Tom Sainsbury's new television comedy series is called Sextortion. In it, he stars as a conservative politician who is blackmailed over a sex tape that shows him enjoying some very particular and fetishistic rumpy-pumpy with a dominatrix rather than with his wife. This, as you can imagine, leads to some strife.
"My character, Darren Bellows, is the incompetent leader of a small political party that's all about family values and very right-wing," he explains. "A sex tape is released and it's about the fall-out from the scandal and who did it. So it's a mystery. Who released the tape and what do they want?"
Scandals of this nature have never been far from what Sainsbury describes as "the argy-bargy of politics" but you'll quickly spot loose similarities between the conceit of the show and the implosion of Colin Craig, the founding leader of the Conservative Party who resigned after allegations of inappropriate behaviour with a staffer surfaced in 2015.
But while Craig may have been the spark, Sainsbury turned to another small-party conservative leader for inspiration.
"When I took on the role the key to it was David Seymour's smile," he admits. "If you look at any of David's political billboards or photos, he's got a very particular smile going on. It's quite endearing but it also comes with a character."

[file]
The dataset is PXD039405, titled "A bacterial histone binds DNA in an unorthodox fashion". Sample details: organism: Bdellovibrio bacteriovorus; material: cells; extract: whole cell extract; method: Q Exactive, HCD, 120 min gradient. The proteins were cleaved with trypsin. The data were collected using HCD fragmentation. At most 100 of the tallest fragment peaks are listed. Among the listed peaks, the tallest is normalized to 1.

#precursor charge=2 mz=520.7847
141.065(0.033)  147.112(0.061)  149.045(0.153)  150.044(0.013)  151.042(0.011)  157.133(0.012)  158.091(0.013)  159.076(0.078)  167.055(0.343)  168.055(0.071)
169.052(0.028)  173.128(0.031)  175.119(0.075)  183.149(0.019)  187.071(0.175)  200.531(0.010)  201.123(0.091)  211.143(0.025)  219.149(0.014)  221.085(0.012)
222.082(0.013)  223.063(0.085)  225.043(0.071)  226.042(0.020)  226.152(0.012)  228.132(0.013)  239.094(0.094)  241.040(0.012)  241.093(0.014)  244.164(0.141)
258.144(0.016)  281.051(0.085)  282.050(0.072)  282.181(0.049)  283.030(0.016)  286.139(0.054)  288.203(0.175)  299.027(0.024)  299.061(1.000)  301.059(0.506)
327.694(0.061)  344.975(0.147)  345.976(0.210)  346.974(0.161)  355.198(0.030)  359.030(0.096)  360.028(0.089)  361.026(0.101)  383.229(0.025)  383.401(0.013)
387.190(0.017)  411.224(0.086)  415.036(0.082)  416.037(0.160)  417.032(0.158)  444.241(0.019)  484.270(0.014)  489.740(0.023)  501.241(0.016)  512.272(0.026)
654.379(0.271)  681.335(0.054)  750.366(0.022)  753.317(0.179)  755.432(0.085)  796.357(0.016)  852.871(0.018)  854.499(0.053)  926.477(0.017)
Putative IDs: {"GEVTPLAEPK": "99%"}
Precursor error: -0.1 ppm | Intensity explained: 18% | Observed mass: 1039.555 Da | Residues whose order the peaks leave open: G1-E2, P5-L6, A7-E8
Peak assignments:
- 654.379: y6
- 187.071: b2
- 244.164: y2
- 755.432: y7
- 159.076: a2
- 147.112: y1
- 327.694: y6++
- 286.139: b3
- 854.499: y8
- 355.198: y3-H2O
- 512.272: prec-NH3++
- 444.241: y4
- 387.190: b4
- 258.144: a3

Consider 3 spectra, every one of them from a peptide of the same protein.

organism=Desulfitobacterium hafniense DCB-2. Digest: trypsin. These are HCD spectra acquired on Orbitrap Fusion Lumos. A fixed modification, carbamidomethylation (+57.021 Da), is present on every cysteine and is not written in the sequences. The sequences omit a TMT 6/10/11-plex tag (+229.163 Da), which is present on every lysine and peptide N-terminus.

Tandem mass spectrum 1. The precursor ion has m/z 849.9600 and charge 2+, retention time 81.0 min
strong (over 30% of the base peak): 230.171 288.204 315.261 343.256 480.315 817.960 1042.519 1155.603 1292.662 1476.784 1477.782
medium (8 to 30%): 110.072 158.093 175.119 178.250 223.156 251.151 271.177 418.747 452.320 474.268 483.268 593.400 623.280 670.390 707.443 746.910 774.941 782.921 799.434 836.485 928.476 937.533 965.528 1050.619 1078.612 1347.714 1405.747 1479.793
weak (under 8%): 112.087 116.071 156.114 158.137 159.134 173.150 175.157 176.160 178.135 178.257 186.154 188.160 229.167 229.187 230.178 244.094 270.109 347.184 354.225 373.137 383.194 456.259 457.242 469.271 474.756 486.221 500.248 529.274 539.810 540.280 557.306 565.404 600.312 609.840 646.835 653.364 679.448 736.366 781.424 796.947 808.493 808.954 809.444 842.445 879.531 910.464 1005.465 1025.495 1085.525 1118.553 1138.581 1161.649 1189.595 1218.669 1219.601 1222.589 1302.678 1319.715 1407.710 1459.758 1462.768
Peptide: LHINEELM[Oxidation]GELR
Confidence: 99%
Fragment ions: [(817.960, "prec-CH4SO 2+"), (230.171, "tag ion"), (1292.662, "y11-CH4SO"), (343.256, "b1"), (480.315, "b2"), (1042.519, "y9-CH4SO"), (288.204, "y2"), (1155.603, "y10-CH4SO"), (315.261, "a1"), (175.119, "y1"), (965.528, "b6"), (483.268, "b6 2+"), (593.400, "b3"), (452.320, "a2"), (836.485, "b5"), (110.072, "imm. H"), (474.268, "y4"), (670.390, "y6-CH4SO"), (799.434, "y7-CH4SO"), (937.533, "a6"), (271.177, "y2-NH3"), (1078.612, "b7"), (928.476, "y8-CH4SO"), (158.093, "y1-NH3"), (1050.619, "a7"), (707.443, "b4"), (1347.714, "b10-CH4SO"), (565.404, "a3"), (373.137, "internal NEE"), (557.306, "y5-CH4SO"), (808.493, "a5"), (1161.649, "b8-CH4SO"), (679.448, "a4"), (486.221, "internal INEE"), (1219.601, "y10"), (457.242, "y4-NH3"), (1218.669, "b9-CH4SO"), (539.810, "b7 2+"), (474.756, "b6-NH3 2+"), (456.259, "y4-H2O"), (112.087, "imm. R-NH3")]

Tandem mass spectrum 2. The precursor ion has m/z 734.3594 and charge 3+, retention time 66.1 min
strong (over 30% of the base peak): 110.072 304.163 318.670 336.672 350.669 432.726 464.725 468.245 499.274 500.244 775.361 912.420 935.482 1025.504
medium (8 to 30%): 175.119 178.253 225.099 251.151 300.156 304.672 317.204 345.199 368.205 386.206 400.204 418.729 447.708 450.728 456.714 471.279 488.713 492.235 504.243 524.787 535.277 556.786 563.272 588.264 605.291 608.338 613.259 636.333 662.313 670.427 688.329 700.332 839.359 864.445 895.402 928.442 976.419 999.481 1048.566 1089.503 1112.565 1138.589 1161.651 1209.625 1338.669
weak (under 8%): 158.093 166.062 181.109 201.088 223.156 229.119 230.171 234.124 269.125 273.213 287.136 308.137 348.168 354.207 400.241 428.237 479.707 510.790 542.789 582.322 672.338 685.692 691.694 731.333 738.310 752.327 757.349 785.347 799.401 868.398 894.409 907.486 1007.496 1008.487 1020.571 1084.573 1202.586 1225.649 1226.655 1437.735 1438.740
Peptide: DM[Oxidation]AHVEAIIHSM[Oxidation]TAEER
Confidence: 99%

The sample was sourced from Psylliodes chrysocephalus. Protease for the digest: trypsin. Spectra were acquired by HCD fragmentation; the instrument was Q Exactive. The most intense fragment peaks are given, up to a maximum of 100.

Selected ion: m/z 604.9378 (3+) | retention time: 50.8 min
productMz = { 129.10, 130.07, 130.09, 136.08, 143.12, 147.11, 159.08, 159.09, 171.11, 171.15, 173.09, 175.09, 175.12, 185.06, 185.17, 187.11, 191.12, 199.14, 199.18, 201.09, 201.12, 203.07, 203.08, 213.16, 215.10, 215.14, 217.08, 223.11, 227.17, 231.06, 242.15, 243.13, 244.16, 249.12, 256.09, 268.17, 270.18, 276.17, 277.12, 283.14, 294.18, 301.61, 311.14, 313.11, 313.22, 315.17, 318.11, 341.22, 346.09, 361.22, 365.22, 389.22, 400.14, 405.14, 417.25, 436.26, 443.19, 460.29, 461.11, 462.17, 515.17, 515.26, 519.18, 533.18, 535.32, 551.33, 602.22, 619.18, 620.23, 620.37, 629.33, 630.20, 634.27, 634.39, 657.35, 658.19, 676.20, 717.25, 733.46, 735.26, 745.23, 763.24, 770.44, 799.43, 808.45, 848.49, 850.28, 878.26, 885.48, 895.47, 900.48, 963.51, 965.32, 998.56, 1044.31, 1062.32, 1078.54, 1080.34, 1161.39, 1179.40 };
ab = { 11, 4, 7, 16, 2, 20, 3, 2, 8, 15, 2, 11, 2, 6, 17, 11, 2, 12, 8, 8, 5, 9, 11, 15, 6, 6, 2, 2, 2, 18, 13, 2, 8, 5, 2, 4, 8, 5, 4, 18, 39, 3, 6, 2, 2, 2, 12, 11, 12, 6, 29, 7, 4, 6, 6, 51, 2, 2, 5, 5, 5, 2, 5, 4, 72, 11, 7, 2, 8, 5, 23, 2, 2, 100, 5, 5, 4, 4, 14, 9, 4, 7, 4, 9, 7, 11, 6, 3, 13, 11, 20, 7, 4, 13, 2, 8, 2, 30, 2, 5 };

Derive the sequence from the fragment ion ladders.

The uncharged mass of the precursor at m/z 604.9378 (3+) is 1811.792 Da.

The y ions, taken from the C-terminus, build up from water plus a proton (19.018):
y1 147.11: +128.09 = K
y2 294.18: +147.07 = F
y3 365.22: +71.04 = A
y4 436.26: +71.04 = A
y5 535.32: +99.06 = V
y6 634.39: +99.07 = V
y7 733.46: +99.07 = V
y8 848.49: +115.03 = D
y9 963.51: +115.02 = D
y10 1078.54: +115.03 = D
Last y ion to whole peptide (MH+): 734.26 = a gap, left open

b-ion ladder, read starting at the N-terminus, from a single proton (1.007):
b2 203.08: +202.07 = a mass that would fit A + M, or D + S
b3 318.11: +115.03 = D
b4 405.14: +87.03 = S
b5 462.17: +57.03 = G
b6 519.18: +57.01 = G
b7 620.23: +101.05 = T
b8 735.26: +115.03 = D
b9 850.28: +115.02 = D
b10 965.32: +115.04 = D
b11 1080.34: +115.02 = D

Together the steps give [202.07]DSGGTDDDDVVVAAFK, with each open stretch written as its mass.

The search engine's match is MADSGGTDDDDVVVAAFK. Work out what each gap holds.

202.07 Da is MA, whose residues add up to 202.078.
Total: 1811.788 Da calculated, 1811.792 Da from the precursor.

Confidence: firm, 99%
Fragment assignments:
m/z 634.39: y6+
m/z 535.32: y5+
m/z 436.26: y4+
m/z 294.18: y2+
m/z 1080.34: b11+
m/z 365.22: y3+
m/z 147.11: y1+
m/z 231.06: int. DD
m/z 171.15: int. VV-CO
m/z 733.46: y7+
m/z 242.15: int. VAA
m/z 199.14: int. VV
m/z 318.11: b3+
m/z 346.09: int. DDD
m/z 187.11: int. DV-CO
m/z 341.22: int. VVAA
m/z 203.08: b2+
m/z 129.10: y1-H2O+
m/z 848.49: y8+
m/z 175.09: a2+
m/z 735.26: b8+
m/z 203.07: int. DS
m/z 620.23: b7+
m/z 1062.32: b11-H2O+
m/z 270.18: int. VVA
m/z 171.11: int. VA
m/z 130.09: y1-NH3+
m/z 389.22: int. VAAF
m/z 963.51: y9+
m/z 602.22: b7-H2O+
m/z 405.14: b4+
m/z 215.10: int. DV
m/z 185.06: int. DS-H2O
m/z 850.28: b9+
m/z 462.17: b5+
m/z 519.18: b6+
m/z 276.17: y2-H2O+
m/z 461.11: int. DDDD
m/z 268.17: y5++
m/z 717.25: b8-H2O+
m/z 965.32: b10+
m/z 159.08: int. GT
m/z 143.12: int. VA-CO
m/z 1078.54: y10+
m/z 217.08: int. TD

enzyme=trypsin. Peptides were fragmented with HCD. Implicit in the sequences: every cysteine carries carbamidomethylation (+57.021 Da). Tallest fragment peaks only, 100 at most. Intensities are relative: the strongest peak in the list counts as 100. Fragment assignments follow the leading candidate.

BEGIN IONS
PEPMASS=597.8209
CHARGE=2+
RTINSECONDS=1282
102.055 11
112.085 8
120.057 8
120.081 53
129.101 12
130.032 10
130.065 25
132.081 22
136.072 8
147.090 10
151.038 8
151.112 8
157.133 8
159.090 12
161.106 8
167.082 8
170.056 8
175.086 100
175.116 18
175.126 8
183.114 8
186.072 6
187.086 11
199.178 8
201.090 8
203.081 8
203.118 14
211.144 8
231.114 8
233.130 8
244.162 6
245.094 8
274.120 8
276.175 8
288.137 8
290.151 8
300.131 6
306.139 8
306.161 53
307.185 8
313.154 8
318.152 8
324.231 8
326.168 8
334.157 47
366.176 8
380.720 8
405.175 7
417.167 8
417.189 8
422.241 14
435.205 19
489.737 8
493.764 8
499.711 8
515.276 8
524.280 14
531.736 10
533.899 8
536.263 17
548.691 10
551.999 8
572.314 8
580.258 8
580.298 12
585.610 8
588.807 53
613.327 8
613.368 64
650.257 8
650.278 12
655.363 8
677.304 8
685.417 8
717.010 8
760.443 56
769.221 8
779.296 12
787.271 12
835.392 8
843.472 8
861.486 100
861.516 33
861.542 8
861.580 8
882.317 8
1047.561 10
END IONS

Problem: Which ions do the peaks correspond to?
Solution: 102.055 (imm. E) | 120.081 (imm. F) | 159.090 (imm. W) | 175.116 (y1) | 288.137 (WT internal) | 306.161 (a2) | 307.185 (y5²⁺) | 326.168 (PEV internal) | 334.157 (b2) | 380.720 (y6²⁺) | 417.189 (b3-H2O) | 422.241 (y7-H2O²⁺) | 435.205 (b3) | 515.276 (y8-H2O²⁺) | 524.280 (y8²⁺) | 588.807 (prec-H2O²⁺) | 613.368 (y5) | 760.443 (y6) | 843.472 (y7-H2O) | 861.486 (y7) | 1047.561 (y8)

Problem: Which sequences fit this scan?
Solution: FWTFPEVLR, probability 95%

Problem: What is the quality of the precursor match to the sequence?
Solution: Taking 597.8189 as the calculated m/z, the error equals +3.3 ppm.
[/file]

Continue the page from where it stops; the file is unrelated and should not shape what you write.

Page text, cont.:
Endearing? I've always found it a little unnerving.
"Unnerving but also kind of vacant," he laughs. "There doesn't seem to be much going on behind the eyes. There's an uncomfortableness he has in his skin."
This, Sainsbury says, is something he recognised - and used - from his own personal experience in dealing with social anxiety.
"There's been stages in my life where I've felt very self-conscious or uncomfortable in making an impact or being present," he says. "This character, Darren, is often in tricky social situations and I feel like they regularly crop up for me. I say the wrong thing and it's awkward. There's a big dollop of Tom Sainsbury in this character as well."